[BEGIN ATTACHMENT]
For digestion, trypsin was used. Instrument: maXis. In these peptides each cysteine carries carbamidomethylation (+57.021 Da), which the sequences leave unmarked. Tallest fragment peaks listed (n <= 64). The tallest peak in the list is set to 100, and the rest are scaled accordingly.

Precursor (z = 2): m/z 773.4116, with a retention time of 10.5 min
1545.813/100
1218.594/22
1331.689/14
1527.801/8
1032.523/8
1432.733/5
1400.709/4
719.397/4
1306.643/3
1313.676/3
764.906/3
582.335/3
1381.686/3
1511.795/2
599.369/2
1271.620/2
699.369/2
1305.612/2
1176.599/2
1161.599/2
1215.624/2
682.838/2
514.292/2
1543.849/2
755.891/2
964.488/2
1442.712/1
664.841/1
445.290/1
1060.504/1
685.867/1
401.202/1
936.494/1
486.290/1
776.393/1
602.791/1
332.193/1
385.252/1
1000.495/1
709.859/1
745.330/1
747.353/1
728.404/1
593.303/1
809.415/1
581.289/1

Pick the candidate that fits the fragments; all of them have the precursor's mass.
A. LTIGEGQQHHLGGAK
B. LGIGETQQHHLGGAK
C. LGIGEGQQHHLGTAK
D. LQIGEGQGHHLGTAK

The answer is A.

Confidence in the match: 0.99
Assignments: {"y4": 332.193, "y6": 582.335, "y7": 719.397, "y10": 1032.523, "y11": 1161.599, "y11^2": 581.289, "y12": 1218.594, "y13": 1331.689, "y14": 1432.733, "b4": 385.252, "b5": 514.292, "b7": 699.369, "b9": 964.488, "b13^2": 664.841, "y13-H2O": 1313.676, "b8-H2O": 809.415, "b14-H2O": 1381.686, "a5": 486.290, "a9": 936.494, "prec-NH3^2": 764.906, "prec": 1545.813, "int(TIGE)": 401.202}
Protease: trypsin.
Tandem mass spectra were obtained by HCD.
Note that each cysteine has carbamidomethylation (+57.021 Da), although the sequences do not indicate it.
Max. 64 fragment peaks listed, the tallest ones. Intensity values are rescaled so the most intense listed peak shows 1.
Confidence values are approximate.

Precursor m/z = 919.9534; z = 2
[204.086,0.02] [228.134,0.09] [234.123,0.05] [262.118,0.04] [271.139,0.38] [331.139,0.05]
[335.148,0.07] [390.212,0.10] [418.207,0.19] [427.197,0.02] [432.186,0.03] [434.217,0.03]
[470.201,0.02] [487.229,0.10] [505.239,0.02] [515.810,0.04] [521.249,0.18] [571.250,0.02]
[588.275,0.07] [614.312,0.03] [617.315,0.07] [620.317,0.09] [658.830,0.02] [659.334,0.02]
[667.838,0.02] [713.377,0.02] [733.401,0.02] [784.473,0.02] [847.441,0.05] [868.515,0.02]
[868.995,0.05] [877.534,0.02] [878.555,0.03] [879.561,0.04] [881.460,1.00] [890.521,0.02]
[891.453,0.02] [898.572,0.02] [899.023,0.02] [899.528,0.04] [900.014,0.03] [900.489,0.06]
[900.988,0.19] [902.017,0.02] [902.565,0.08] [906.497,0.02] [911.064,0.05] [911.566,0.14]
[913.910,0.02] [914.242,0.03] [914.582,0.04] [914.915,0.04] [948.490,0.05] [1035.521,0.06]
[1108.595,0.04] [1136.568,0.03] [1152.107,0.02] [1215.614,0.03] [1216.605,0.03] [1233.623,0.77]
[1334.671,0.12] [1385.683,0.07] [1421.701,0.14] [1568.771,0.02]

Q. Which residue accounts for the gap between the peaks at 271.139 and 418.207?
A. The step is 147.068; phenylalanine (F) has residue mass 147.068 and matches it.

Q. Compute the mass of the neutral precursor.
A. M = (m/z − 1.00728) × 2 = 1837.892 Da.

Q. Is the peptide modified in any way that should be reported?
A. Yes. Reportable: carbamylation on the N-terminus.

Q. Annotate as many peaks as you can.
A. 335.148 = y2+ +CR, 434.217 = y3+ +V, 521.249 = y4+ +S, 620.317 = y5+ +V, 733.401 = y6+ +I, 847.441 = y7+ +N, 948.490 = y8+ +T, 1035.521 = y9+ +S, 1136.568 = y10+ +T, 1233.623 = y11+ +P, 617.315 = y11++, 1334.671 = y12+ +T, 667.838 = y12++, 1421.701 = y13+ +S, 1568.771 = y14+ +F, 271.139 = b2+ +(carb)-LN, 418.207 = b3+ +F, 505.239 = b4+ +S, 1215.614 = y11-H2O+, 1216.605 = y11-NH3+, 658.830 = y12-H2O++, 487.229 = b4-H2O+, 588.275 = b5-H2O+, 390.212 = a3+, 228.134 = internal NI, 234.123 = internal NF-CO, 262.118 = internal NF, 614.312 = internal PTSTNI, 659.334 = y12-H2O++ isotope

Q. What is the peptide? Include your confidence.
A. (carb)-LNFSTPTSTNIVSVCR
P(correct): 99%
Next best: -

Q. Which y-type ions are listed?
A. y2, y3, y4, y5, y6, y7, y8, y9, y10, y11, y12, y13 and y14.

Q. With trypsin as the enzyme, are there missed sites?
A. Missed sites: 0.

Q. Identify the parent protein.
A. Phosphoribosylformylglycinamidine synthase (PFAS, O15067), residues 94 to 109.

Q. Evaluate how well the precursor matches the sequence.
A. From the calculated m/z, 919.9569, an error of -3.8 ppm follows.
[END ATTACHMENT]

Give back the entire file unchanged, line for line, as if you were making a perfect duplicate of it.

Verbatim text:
For digestion, trypsin was used. Instrument: maXis. In these peptides each cysteine carries carbamidomethylation (+57.021 Da), which the sequences leave unmarked. Tallest fragment peaks listed (n <= 64). The tallest peak in the list is set to 100, and the rest are scaled accordingly.

Precursor (z = 2): m/z 773.4116, with a retention time of 10.5 min
1545.813/100
1218.594/22
1331.689/14
1527.801/8
1032.523/8
1432.733/5
1400.709/4
719.397/4
1306.643/3
1313.676/3
764.906/3
582.335/3
1381.686/3
1511.795/2
599.369/2
1271.620/2
699.369/2
1305.612/2
1176.599/2
1161.599/2
1215.624/2
682.838/2
514.292/2
1543.849/2
755.891/2
964.488/2
1442.712/1
664.841/1
445.290/1
1060.504/1
685.867/1
401.202/1
936.494/1
486.290/1
776.393/1
602.791/1
332.193/1
385.252/1
1000.495/1
709.859/1
745.330/1
747.353/1
728.404/1
593.303/1
809.415/1
581.289/1

Pick the candidate that fits the fragments; all of them have the precursor's mass.
A. LTIGEGQQHHLGGAK
B. LGIGETQQHHLGGAK
C. LGIGEGQQHHLGTAK
D. LQIGEGQGHHLGTAK

The answer is A.

Confidence in the match: 0.99
Assignments: {"y4": 332.193, "y6": 582.335, "y7": 719.397, "y10": 1032.523, "y11": 1161.599, "y11^2": 581.289, "y12": 1218.594, "y13": 1331.689, "y14": 1432.733, "b4": 385.252, "b5": 514.292, "b7": 699.369, "b9": 964.488, "b13^2": 664.841, "y13-H2O": 1313.676, "b8-H2O": 809.415, "b14-H2O": 1381.686, "a5": 486.290, "a9": 936.494, "prec-NH3^2": 764.906, "prec": 1545.813, "int(TIGE)": 401.202}
Protease: trypsin.
Tandem mass spectra were obtained by HCD.
Note that each cysteine has carbamidomethylation (+57.021 Da), although the sequences do not indicate it.
Max. 64 fragment peaks listed, the tallest ones. Intensity values are rescaled so the most intense listed peak shows 1.
Confidence values are approximate.

Precursor m/z = 919.9534; z = 2
[204.086,0.02] [228.134,0.09] [234.123,0.05] [262.118,0.04] [271.139,0.38] [331.139,0.05]
[335.148,0.07] [390.212,0.10] [418.207,0.19] [427.197,0.02] [432.186,0.03] [434.217,0.03]
[470.201,0.02] [487.229,0.10] [505.239,0.02] [515.810,0.04] [521.249,0.18] [571.250,0.02]
[588.275,0.07] [614.312,0.03] [617.315,0.07] [620.317,0.09] [658.830,0.02] [659.334,0.02]
[667.838,0.02] [713.377,0.02] [733.401,0.02] [784.473,0.02] [847.441,0.05] [868.515,0.02]
[868.995,0.05] [877.534,0.02] [878.555,0.03] [879.561,0.04] [881.460,1.00] [890.521,0.02]
[891.453,0.02] [898.572,0.02] [899.023,0.02] [899.528,0.04] [900.014,0.03] [900.489,0.06]
[900.988,0.19] [902.017,0.02] [902.565,0.08] [906.497,0.02] [911.064,0.05] [911.566,0.14]
[913.910,0.02] [914.242,0.03] [914.582,0.04] [914.915,0.04] [948.490,0.05] [1035.521,0.06]
[1108.595,0.04] [1136.568,0.03] [1152.107,0.02] [1215.614,0.03] [1216.605,0.03] [1233.623,0.77]
[1334.671,0.12] [1385.683,0.07] [1421.701,0.14] [1568.771,0.02]

Q. Which residue accounts for the gap between the peaks at 271.139 and 418.207?
A. The step is 147.068; phenylalanine (F) has residue mass 147.068 and matches it.

Q. Compute the mass of the neutral precursor.
A. M = (m/z − 1.00728) × 2 = 1837.892 Da.

Q. Is the peptide modified in any way that should be reported?
A. Yes. Reportable: carbamylation on the N-terminus.

Q. Annotate as many peaks as you can.
A. 335.148 = y2+ +CR, 434.217 = y3+ +V, 521.249 = y4+ +S, 620.317 = y5+ +V, 733.401 = y6+ +I, 847.441 = y7+ +N, 948.490 = y8+ +T, 1035.521 = y9+ +S, 1136.568 = y10+ +T, 1233.623 = y11+ +P, 617.315 = y11++, 1334.671 = y12+ +T, 667.838 = y12++, 1421.701 = y13+ +S, 1568.771 = y14+ +F, 271.139 = b2+ +(carb)-LN, 418.207 = b3+ +F, 505.239 = b4+ +S, 1215.614 = y11-H2O+, 1216.605 = y11-NH3+, 658.830 = y12-H2O++, 487.229 = b4-H2O+, 588.275 = b5-H2O+, 390.212 = a3+, 228.134 = internal NI, 234.123 = internal NF-CO, 262.118 = internal NF, 614.312 = internal PTSTNI, 659.334 = y12-H2O++ isotope

Q. What is the peptide? Include your confidence.
A. (carb)-LNFSTPTSTNIVSVCR
P(correct): 99%
Next best: -

Q. Which y-type ions are listed?
A. y2, y3, y4, y5, y6, y7, y8, y9, y10, y11, y12, y13 and y14.

Q. With trypsin as the enzyme, are there missed sites?
A. Missed sites: 0.

Q. Identify the parent protein.
A. Phosphoribosylformylglycinamidine synthase (PFAS, O15067), residues 94 to 109.

Q. Evaluate how well the precursor matches the sequence.
A. From the calculated m/z, 919.9569, an error of -3.8 ppm follows.